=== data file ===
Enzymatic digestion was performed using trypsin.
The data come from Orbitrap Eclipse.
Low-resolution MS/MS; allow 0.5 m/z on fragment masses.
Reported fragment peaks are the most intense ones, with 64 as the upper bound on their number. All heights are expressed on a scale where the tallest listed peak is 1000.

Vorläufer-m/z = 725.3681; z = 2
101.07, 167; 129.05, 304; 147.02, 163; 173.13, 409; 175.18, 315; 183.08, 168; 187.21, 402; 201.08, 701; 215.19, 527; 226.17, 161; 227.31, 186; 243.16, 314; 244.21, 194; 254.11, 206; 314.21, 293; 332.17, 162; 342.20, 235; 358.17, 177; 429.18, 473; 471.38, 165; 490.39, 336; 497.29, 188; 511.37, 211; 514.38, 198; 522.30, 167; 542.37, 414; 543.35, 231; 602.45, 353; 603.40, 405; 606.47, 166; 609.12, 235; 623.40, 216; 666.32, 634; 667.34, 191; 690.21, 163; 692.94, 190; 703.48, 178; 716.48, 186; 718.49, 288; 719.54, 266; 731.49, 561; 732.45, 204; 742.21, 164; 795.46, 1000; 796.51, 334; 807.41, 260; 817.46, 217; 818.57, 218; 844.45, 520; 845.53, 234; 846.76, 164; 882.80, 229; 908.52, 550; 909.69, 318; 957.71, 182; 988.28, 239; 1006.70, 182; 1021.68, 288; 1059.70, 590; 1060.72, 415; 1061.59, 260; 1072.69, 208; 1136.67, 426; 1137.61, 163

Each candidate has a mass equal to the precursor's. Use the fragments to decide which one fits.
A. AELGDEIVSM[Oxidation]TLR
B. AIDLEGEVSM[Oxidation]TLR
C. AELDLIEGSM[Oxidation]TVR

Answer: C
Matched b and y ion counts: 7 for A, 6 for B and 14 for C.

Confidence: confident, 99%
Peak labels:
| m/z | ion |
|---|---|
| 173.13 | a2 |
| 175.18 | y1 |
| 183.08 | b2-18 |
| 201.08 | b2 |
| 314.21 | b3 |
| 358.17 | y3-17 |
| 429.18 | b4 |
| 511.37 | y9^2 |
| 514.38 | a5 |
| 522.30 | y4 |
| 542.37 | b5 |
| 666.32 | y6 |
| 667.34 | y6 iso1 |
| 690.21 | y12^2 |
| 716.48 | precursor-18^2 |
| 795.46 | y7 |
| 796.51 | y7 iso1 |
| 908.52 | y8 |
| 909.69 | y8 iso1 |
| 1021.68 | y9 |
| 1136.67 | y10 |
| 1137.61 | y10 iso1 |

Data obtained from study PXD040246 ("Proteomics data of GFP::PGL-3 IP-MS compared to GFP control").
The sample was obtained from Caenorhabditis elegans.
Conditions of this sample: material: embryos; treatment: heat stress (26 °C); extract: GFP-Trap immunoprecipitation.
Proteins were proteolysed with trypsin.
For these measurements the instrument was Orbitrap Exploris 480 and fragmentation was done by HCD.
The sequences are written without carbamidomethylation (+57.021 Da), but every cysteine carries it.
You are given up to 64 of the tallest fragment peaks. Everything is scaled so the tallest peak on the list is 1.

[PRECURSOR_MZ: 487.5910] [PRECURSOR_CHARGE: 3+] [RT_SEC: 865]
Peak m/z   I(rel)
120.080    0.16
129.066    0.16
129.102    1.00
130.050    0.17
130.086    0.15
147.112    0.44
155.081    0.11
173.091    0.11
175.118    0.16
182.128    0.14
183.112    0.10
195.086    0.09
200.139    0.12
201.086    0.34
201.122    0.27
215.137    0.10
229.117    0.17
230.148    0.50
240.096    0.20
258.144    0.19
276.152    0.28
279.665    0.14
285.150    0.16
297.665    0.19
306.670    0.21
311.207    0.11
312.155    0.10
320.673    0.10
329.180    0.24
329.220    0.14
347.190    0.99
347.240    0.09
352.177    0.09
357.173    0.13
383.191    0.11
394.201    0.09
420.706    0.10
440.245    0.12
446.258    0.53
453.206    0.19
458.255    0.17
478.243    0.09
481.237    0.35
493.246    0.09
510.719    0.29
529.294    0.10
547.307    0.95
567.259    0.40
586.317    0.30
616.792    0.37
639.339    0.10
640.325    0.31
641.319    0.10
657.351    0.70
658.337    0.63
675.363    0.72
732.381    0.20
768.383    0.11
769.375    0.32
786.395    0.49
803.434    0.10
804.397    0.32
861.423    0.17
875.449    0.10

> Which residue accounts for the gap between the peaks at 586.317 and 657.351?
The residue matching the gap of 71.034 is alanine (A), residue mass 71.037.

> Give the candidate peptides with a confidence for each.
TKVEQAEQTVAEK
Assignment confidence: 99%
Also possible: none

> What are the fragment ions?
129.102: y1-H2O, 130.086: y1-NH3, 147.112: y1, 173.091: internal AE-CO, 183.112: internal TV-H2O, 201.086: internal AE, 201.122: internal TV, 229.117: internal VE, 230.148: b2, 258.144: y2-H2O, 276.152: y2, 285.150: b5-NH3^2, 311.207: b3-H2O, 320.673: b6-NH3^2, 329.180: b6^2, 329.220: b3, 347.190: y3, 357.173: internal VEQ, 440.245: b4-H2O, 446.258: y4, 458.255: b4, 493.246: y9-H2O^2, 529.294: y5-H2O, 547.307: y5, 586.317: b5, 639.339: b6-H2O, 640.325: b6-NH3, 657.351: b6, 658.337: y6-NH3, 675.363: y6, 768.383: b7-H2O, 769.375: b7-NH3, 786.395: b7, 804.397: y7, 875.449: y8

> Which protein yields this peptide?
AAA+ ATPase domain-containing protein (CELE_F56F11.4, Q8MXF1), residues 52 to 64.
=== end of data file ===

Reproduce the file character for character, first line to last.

Enzymatic digestion was performed using trypsin.
The data come from Orbitrap Eclipse.
Low-resolution MS/MS; allow 0.5 m/z on fragment masses.
Reported fragment peaks are the most intense ones, with 64 as the upper bound on their number. All heights are expressed on a scale where the tallest listed peak is 1000.

Vorläufer-m/z = 725.3681; z = 2
101.07, 167; 129.05, 304; 147.02, 163; 173.13, 409; 175.18, 315; 183.08, 168; 187.21, 402; 201.08, 701; 215.19, 527; 226.17, 161; 227.31, 186; 243.16, 314; 244.21, 194; 254.11, 206; 314.21, 293; 332.17, 162; 342.20, 235; 358.17, 177; 429.18, 473; 471.38, 165; 490.39, 336; 497.29, 188; 511.37, 211; 514.38, 198; 522.30, 167; 542.37, 414; 543.35, 231; 602.45, 353; 603.40, 405; 606.47, 166; 609.12, 235; 623.40, 216; 666.32, 634; 667.34, 191; 690.21, 163; 692.94, 190; 703.48, 178; 716.48, 186; 718.49, 288; 719.54, 266; 731.49, 561; 732.45, 204; 742.21, 164; 795.46, 1000; 796.51, 334; 807.41, 260; 817.46, 217; 818.57, 218; 844.45, 520; 845.53, 234; 846.76, 164; 882.80, 229; 908.52, 550; 909.69, 318; 957.71, 182; 988.28, 239; 1006.70, 182; 1021.68, 288; 1059.70, 590; 1060.72, 415; 1061.59, 260; 1072.69, 208; 1136.67, 426; 1137.61, 163

Each candidate has a mass equal to the precursor's. Use the fragments to decide which one fits.
A. AELGDEIVSM[Oxidation]TLR
B. AIDLEGEVSM[Oxidation]TLR
C. AELDLIEGSM[Oxidation]TVR

Answer: C
Matched b and y ion counts: 7 for A, 6 for B and 14 for C.

Confidence: confident, 99%
Peak labels:
| m/z | ion |
|---|---|
| 173.13 | a2 |
| 175.18 | y1 |
| 183.08 | b2-18 |
| 201.08 | b2 |
| 314.21 | b3 |
| 358.17 | y3-17 |
| 429.18 | b4 |
| 511.37 | y9^2 |
| 514.38 | a5 |
| 522.30 | y4 |
| 542.37 | b5 |
| 666.32 | y6 |
| 667.34 | y6 iso1 |
| 690.21 | y12^2 |
| 716.48 | precursor-18^2 |
| 795.46 | y7 |
| 796.51 | y7 iso1 |
| 908.52 | y8 |
| 909.69 | y8 iso1 |
| 1021.68 | y9 |
| 1136.67 | y10 |
| 1137.61 | y10 iso1 |

Data obtained from study PXD040246 ("Proteomics data of GFP::PGL-3 IP-MS compared to GFP control").
The sample was obtained from Caenorhabditis elegans.
Conditions of this sample: material: embryos; treatment: heat stress (26 °C); extract: GFP-Trap immunoprecipitation.
Proteins were proteolysed with trypsin.
For these measurements the instrument was Orbitrap Exploris 480 and fragmentation was done by HCD.
The sequences are written without carbamidomethylation (+57.021 Da), but every cysteine carries it.
You are given up to 64 of the tallest fragment peaks. Everything is scaled so the tallest peak on the list is 1.

[PRECURSOR_MZ: 487.5910] [PRECURSOR_CHARGE: 3+] [RT_SEC: 865]
Peak m/z   I(rel)
120.080    0.16
129.066    0.16
129.102    1.00
130.050    0.17
130.086    0.15
147.112    0.44
155.081    0.11
173.091    0.11
175.118    0.16
182.128    0.14
183.112    0.10
195.086    0.09
200.139    0.12
201.086    0.34
201.122    0.27
215.137    0.10
229.117    0.17
230.148    0.50
240.096    0.20
258.144    0.19
276.152    0.28
279.665    0.14
285.150    0.16
297.665    0.19
306.670    0.21
311.207    0.11
312.155    0.10
320.673    0.10
329.180    0.24
329.220    0.14
347.190    0.99
347.240    0.09
352.177    0.09
357.173    0.13
383.191    0.11
394.201    0.09
420.706    0.10
440.245    0.12
446.258    0.53
453.206    0.19
458.255    0.17
478.243    0.09
481.237    0.35
493.246    0.09
510.719    0.29
529.294    0.10
547.307    0.95
567.259    0.40
586.317    0.30
616.792    0.37
639.339    0.10
640.325    0.31
641.319    0.10
657.351    0.70
658.337    0.63
675.363    0.72
732.381    0.20
768.383    0.11
769.375    0.32
786.395    0.49
803.434    0.10
804.397    0.32
861.423    0.17
875.449    0.10

> Which residue accounts for the gap between the peaks at 586.317 and 657.351?
The residue matching the gap of 71.034 is alanine (A), residue mass 71.037.

> Give the candidate peptides with a confidence for each.
TKVEQAEQTVAEK
Assignment confidence: 99%
Also possible: none

> What are the fragment ions?
129.102: y1-H2O, 130.086: y1-NH3, 147.112: y1, 173.091: internal AE-CO, 183.112: internal TV-H2O, 201.086: internal AE, 201.122: internal TV, 229.117: internal VE, 230.148: b2, 258.144: y2-H2O, 276.152: y2, 285.150: b5-NH3^2, 311.207: b3-H2O, 320.673: b6-NH3^2, 329.180: b6^2, 329.220: b3, 347.190: y3, 357.173: internal VEQ, 440.245: b4-H2O, 446.258: y4, 458.255: b4, 493.246: y9-H2O^2, 529.294: y5-H2O, 547.307: y5, 586.317: b5, 639.339: b6-H2O, 640.325: b6-NH3, 657.351: b6, 658.337: y6-NH3, 675.363: y6, 768.383: b7-H2O, 769.375: b7-NH3, 786.395: b7, 804.397: y7, 875.449: y8

> Which protein yields this peptide?
AAA+ ATPase domain-containing protein (CELE_F56F11.4, Q8MXF1), residues 52 to 64.